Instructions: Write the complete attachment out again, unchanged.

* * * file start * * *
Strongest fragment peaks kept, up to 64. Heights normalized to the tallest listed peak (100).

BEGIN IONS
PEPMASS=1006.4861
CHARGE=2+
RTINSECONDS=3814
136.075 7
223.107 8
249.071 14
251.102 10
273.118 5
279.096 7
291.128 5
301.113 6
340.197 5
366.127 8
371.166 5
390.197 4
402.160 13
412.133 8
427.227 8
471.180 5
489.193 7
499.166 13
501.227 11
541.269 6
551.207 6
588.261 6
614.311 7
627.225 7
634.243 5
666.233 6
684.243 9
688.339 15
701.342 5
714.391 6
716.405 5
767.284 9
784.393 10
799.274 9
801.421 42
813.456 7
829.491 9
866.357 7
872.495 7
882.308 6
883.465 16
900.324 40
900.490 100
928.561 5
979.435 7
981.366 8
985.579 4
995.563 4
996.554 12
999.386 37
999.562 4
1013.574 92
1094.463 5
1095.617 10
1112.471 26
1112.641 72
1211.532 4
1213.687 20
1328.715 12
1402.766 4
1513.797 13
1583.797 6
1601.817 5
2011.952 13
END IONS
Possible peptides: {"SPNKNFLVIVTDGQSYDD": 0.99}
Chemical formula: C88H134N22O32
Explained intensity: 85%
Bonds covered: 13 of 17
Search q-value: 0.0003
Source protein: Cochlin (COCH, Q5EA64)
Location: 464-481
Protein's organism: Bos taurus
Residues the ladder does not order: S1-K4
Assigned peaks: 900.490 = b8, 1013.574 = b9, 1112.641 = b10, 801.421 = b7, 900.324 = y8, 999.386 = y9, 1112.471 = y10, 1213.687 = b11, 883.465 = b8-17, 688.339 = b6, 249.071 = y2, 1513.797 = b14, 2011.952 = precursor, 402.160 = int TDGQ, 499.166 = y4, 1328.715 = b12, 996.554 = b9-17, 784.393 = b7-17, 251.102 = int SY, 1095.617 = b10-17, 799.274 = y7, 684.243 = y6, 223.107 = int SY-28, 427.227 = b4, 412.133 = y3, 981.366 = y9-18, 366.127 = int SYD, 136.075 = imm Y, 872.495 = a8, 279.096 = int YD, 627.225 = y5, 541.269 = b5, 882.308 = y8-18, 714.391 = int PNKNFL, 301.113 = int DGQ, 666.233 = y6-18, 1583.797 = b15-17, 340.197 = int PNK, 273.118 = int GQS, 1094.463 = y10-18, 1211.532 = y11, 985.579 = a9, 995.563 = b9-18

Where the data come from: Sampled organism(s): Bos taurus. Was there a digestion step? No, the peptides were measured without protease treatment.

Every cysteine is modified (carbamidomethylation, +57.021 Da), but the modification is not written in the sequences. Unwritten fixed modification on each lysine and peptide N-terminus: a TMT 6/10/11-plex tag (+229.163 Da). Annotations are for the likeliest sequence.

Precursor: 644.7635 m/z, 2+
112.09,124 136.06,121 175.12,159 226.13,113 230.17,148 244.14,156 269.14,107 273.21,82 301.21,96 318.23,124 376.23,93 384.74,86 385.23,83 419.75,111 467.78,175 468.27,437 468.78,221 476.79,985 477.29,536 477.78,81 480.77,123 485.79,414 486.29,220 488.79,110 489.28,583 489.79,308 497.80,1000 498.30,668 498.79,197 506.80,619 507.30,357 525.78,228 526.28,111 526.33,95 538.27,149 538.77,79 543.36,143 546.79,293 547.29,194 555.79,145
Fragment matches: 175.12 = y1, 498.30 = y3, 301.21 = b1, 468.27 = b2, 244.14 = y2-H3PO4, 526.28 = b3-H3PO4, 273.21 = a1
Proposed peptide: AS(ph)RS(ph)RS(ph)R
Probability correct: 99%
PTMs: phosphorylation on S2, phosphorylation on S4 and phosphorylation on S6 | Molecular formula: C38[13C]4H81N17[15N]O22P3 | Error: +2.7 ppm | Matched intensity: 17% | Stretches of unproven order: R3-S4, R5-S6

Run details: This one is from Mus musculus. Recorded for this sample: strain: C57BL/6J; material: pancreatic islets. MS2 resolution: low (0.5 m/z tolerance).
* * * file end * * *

Strongest fragment peaks kept, up to 64. Heights normalized to the tallest listed peak (100).

BEGIN IONS
PEPMASS=1006.4861
CHARGE=2+
RTINSECONDS=3814
136.075 7
223.107 8
249.071 14
251.102 10
273.118 5
279.096 7
291.128 5
301.113 6
340.197 5
366.127 8
371.166 5
390.197 4
402.160 13
412.133 8
427.227 8
471.180 5
489.193 7
499.166 13
501.227 11
541.269 6
551.207 6
588.261 6
614.311 7
627.225 7
634.243 5
666.233 6
684.243 9
688.339 15
701.342 5
714.391 6
716.405 5
767.284 9
784.393 10
799.274 9
801.421 42
813.456 7
829.491 9
866.357 7
872.495 7
882.308 6
883.465 16
900.324 40
900.490 100
928.561 5
979.435 7
981.366 8
985.579 4
995.563 4
996.554 12
999.386 37
999.562 4
1013.574 92
1094.463 5
1095.617 10
1112.471 26
1112.641 72
1211.532 4
1213.687 20
1328.715 12
1402.766 4
1513.797 13
1583.797 6
1601.817 5
2011.952 13
END IONS
Possible peptides: {"SPNKNFLVIVTDGQSYDD": 0.99}
Chemical formula: C88H134N22O32
Explained intensity: 85%
Bonds covered: 13 of 17
Search q-value: 0.0003
Source protein: Cochlin (COCH, Q5EA64)
Location: 464-481
Protein's organism: Bos taurus
Residues the ladder does not order: S1-K4
Assigned peaks: 900.490 = b8, 1013.574 = b9, 1112.641 = b10, 801.421 = b7, 900.324 = y8, 999.386 = y9, 1112.471 = y10, 1213.687 = b11, 883.465 = b8-17, 688.339 = b6, 249.071 = y2, 1513.797 = b14, 2011.952 = precursor, 402.160 = int TDGQ, 499.166 = y4, 1328.715 = b12, 996.554 = b9-17, 784.393 = b7-17, 251.102 = int SY, 1095.617 = b10-17, 799.274 = y7, 684.243 = y6, 223.107 = int SY-28, 427.227 = b4, 412.133 = y3, 981.366 = y9-18, 366.127 = int SYD, 136.075 = imm Y, 872.495 = a8, 279.096 = int YD, 627.225 = y5, 541.269 = b5, 882.308 = y8-18, 714.391 = int PNKNFL, 301.113 = int DGQ, 666.233 = y6-18, 1583.797 = b15-17, 340.197 = int PNK, 273.118 = int GQS, 1094.463 = y10-18, 1211.532 = y11, 985.579 = a9, 995.563 = b9-18

Where the data come from: Sampled organism(s): Bos taurus. Was there a digestion step? No, the peptides were measured without protease treatment.

Every cysteine is modified (carbamidomethylation, +57.021 Da), but the modification is not written in the sequences. Unwritten fixed modification on each lysine and peptide N-terminus: a TMT 6/10/11-plex tag (+229.163 Da). Annotations are for the likeliest sequence.

Precursor: 644.7635 m/z, 2+
112.09,124 136.06,121 175.12,159 226.13,113 230.17,148 244.14,156 269.14,107 273.21,82 301.21,96 318.23,124 376.23,93 384.74,86 385.23,83 419.75,111 467.78,175 468.27,437 468.78,221 476.79,985 477.29,536 477.78,81 480.77,123 485.79,414 486.29,220 488.79,110 489.28,583 489.79,308 497.80,1000 498.30,668 498.79,197 506.80,619 507.30,357 525.78,228 526.28,111 526.33,95 538.27,149 538.77,79 543.36,143 546.79,293 547.29,194 555.79,145
Fragment matches: 175.12 = y1, 498.30 = y3, 301.21 = b1, 468.27 = b2, 244.14 = y2-H3PO4, 526.28 = b3-H3PO4, 273.21 = a1
Proposed peptide: AS(ph)RS(ph)RS(ph)R
Probability correct: 99%
PTMs: phosphorylation on S2, phosphorylation on S4 and phosphorylation on S6 | Molecular formula: C38[13C]4H81N17[15N]O22P3 | Error: +2.7 ppm | Matched intensity: 17% | Stretches of unproven order: R3-S4, R5-S6

Run details: This one is from Mus musculus. Recorded for this sample: strain: C57BL/6J; material: pancreatic islets. MS2 resolution: low (0.5 m/z tolerance).